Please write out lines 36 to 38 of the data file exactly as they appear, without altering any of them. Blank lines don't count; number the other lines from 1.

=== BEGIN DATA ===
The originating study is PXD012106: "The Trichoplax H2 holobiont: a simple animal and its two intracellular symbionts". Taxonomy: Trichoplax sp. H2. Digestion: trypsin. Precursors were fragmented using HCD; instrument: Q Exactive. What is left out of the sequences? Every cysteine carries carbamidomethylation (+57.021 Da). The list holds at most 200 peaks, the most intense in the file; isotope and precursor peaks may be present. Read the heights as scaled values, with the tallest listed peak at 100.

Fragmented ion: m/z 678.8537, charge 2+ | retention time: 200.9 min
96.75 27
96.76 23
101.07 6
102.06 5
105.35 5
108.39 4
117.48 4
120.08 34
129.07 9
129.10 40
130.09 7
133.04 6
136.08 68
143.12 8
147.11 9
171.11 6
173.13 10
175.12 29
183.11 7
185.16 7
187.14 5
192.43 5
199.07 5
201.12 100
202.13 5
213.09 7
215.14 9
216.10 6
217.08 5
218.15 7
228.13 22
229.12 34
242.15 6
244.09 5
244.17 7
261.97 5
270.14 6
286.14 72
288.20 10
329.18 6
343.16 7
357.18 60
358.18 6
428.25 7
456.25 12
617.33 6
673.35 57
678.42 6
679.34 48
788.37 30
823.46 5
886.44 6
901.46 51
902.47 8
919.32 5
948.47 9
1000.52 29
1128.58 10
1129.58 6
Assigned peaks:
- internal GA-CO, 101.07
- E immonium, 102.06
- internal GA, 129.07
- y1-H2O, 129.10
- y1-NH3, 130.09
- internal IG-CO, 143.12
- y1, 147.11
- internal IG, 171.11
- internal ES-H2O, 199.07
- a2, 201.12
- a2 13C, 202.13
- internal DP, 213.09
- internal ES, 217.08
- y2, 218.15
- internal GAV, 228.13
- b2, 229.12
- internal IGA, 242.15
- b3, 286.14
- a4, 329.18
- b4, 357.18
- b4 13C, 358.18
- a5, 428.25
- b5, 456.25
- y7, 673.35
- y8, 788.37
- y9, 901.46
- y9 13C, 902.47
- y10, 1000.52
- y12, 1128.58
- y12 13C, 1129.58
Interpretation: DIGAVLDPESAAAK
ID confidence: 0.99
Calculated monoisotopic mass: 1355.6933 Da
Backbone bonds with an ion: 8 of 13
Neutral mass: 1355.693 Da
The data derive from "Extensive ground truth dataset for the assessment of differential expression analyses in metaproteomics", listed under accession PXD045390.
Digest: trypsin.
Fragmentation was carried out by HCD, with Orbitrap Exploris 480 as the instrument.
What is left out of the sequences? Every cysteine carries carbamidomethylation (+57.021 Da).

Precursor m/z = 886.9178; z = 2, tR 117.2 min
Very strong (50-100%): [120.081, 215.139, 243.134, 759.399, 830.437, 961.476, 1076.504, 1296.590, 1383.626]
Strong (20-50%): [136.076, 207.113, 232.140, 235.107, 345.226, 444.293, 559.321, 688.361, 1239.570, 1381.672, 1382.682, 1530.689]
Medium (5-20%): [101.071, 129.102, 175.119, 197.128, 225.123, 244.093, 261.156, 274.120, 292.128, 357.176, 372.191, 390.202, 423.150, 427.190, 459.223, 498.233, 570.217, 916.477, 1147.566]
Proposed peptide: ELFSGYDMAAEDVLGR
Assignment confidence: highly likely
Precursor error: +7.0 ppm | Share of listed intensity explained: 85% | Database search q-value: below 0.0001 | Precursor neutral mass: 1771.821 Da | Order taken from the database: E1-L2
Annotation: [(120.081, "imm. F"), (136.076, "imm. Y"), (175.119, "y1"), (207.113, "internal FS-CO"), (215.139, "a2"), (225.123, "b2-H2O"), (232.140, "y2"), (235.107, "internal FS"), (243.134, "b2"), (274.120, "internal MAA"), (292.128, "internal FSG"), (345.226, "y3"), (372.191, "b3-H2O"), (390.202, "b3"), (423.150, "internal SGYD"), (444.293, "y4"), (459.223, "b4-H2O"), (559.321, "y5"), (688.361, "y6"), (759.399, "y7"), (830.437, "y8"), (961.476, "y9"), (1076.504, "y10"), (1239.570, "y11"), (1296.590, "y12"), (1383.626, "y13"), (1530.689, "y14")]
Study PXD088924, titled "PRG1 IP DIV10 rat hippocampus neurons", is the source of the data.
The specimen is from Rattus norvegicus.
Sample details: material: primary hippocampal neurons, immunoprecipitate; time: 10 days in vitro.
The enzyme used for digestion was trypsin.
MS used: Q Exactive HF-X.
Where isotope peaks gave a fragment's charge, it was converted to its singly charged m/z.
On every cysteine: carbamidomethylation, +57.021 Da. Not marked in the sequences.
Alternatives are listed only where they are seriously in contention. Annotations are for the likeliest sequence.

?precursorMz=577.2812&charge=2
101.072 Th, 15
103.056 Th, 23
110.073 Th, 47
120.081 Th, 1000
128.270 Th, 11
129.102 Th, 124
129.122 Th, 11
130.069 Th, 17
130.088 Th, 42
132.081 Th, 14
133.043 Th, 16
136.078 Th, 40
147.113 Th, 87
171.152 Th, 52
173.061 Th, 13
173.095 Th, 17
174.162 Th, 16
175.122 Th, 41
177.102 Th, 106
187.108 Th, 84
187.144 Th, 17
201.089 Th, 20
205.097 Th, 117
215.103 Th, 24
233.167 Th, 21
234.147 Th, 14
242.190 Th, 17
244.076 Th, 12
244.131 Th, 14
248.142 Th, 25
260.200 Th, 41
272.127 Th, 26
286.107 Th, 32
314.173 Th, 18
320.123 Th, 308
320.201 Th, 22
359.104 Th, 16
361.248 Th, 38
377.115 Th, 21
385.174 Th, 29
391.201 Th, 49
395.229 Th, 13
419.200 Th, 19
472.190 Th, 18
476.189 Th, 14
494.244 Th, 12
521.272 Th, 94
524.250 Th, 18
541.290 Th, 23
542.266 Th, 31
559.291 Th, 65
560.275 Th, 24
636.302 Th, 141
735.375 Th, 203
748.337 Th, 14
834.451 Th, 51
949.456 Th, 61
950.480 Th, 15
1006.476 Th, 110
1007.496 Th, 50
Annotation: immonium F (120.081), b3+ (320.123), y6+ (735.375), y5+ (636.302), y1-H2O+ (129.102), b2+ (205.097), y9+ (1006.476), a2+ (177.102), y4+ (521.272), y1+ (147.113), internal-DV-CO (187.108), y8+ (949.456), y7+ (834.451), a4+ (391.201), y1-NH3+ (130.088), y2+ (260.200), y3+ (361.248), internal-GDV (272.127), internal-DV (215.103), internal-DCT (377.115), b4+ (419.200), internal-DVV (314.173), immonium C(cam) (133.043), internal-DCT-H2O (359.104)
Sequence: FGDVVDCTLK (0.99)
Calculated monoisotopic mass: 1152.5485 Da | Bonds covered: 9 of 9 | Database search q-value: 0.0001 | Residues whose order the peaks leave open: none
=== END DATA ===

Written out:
244.09 5
244.17 7
261.97 5